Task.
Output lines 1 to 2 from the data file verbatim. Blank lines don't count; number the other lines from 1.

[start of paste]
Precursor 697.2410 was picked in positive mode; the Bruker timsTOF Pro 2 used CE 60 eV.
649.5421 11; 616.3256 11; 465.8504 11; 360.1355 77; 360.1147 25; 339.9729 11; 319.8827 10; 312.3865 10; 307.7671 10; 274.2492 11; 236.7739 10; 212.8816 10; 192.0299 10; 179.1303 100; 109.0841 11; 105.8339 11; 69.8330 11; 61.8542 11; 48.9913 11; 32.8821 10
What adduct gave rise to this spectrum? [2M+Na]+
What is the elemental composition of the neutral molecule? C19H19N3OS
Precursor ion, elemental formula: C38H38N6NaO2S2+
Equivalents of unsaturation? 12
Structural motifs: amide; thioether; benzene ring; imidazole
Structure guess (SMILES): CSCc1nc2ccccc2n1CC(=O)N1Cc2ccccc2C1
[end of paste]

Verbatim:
Precursor 697.2410 was picked in positive mode; the Bruker timsTOF Pro 2 used CE 60 eV.
649.5421 11; 616.3256 11; 465.8504 11; 360.1355 77; 360.1147 25; 339.9729 11; 319.8827 10; 312.3865 10; 307.7671 10; 274.2492 11; 236.7739 10; 212.8816 10; 192.0299 10; 179.1303 100; 109.0841 11; 105.8339 11; 69.8330 11; 61.8542 11; 48.9913 11; 32.8821 10